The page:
Blog Posts by Liz Goodwin

  • Marijuana legalization movement declares Election Day victory

    Oregon, D.C. voters decide in favor of legal pot

    Oregon became the third state to fully legalize marijuana Tuesday, while Washington, D.C., residents will soon be allowed to grow and possess pot without fear of legal repercussions. Despite a loss in Florida for medical marijuana, the twin victories prompted pot boosters to celebrate.

     “It’s always an uphill battle to win a marijuana legalization initiative in a year like this when young people are so much less likely to vote, which makes today’s victory all the sweeter,” Ethan Nadelmann, executive director of the Drug Policy Alliance, said. Pro-marijuana lobby groups significantly outspent opponents in Oregon, helping them win over voters who rejected a similar proposal in 2012.

    The pro-pot lobby even celebrated a victory in the unlikely tropical locale of Guam, a U.S. territory that voted to allow medical marijuana on Tuesday. And a legalization measure in Alaska similar to Oregon's looked likely to pass as of Wednesday morning.

    Oregon joins Washington and Colorado in permitting the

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  • Scott Brown jokes his daughter got 'soft'

    Senate candidate teases daughter on trail

    New Hampshire Senate candidate Scott Brown joked at a last-minute campaign event Tuesday that his daughter, Ayla, has put on weight. "She's gotten a little soft," he said of the former "American Idol" contestant, and appeared to pat her belly. "She's still got sharp elbows." The video was taken by Guardian reporter Jon Swaine.

    Brown is neck-and-neck with Democratic Sen. Jeanne Shaheen in the Granite State. Brown's daughters are used to their dad teasing them on the campaign trail. In 2010, before he won the Massachusetts Senate seat in an upset, Brown joked in front of a political rally that both of his daughters were "available" in case anyone wanted to date them.
  • Marijuana legalization and minimum wage hikes: The election’s liberal ballot propositions

    4 red states may raise hourly pay; Oregon and Alaska weigh legal pot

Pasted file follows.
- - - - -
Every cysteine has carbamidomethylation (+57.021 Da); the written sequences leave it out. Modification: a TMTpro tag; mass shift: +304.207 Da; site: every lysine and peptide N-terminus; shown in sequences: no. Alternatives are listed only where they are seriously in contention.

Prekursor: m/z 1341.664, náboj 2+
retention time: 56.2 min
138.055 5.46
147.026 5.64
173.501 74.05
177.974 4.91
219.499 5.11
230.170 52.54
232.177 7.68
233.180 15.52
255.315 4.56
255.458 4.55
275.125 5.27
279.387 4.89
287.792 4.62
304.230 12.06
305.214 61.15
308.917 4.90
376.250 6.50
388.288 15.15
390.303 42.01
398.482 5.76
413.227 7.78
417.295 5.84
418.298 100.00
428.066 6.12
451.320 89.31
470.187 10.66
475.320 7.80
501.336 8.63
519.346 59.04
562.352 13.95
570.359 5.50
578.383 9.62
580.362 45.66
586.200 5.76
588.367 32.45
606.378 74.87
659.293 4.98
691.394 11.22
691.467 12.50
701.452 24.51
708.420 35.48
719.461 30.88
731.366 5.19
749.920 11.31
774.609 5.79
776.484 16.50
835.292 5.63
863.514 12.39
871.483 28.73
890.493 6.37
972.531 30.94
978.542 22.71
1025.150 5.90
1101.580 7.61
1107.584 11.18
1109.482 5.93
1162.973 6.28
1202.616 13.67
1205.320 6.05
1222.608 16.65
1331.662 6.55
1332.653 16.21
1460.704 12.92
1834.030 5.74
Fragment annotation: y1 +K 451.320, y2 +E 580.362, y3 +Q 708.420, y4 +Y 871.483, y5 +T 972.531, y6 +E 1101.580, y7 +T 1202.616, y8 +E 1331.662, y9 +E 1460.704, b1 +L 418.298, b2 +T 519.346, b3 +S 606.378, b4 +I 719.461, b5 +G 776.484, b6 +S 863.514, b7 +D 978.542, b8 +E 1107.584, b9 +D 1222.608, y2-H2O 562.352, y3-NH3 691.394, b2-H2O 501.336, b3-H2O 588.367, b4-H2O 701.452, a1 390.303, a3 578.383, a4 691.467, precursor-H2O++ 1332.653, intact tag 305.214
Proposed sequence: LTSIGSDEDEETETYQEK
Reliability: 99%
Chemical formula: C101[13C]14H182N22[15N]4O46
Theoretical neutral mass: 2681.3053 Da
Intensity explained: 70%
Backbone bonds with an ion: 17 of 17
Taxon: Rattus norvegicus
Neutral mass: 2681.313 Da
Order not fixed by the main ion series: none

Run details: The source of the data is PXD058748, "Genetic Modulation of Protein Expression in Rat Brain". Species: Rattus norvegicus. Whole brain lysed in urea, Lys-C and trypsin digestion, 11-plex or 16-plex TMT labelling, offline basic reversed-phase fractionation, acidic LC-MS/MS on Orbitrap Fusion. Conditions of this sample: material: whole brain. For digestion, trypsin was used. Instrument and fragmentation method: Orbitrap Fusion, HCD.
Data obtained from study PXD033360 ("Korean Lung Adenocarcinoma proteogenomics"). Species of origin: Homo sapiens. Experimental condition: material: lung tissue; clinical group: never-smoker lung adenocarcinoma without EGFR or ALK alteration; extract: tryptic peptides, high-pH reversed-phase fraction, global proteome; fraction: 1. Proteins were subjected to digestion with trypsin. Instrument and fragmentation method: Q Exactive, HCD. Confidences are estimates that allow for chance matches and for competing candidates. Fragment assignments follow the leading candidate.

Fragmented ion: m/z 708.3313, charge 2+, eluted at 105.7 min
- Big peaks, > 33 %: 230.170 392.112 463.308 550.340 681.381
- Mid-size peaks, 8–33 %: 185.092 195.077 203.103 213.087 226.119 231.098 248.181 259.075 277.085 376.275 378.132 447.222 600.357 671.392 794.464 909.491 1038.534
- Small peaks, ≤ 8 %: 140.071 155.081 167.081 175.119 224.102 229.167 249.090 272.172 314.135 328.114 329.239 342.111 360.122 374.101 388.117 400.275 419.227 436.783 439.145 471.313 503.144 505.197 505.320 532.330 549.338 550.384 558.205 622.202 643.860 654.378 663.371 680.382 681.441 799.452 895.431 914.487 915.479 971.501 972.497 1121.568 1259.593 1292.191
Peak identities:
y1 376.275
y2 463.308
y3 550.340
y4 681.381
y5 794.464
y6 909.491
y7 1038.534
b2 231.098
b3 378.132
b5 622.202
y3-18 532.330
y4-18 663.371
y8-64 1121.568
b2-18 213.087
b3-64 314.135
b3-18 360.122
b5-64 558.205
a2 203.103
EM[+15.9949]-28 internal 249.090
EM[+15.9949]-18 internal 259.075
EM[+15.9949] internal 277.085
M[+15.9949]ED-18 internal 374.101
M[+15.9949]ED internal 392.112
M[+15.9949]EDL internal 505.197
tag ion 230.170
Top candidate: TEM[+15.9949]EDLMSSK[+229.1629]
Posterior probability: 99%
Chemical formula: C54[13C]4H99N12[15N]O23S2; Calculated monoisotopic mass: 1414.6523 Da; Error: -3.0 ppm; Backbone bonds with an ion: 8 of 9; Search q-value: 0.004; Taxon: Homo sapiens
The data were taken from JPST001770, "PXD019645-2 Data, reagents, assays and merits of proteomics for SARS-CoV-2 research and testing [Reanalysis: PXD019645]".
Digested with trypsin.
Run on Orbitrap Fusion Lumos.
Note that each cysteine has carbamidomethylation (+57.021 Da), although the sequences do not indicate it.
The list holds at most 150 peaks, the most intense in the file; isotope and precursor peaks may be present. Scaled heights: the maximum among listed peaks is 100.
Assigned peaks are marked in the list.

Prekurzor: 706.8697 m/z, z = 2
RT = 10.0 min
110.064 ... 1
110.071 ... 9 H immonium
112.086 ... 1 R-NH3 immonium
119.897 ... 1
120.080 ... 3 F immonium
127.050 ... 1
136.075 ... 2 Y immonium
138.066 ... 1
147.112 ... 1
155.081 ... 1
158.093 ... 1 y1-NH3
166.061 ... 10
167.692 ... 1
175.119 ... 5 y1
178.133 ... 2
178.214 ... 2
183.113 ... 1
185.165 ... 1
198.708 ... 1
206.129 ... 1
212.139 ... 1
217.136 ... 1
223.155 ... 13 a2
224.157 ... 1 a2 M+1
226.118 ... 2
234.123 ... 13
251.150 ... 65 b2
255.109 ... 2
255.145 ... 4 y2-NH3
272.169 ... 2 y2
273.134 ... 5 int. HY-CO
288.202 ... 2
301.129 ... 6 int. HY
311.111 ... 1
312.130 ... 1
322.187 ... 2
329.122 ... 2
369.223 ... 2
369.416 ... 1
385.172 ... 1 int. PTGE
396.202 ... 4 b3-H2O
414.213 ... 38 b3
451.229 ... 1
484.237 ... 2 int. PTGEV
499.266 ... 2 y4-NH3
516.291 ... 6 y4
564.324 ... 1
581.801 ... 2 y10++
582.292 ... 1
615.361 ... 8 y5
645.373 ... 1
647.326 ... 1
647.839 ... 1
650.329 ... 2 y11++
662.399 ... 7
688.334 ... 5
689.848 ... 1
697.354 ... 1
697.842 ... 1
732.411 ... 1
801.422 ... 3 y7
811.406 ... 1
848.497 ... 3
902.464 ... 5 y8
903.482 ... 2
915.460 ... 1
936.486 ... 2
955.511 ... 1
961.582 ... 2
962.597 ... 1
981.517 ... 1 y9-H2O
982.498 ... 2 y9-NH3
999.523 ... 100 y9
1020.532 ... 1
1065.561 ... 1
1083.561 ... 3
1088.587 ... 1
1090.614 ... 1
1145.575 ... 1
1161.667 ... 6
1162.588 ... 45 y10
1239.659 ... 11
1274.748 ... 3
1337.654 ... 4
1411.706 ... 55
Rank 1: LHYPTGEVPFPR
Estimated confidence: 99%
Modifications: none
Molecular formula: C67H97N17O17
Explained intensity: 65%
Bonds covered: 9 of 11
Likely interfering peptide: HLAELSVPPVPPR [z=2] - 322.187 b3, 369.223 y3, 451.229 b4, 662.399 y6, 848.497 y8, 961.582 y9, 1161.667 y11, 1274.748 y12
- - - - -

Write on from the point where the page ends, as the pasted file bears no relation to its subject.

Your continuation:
While many pollsters are predicting Tuesday will be a big night for Republicans, some of the most high-profile ballot initiatives voters will weigh in on are decidedly liberal. Among the 146 ballot proposals and initiatives voters in 41 states will consider Tuesday are nine that would legalize marijuana and raise the minimum wage.

    Four red states — Alaska, Arkansas, Nebraska and South Dakota — have measures on the ballot to lift their minimum wage above the federal level of $7.25, a key priority of President Barack Obama's that he has failed to push through Congress. In Illinois, a nonbinding ballot initiative will solicit voters’ opinions on raising the minimum wage to $10.

    Earlier this year, Obama lifted the minimum wage for all federal contract workers to $10.10 an hour, hoping to build momentum for a national law. Thirteen states and the District of Columbia raised their minimum wage in the past two years, but the national rate remains at $7.25, where it’s been since 2009. Someone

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  • Georgia governor courts black voters, testing larger GOP strategy

    Nathan Deal is touting his criminal justice reform record, but black voters remain skeptical

    Nathan Deal, the 72-year-old Republican governor of Georgia, is fighting for his political life against former President Jimmy Carter’s grandson, two-term state Sen. Jason Carter. And in the process, he’s providing a cautionary tale to national Republicans about how hard it is to win over the black and other nonwhite voters they increasingly need to survive.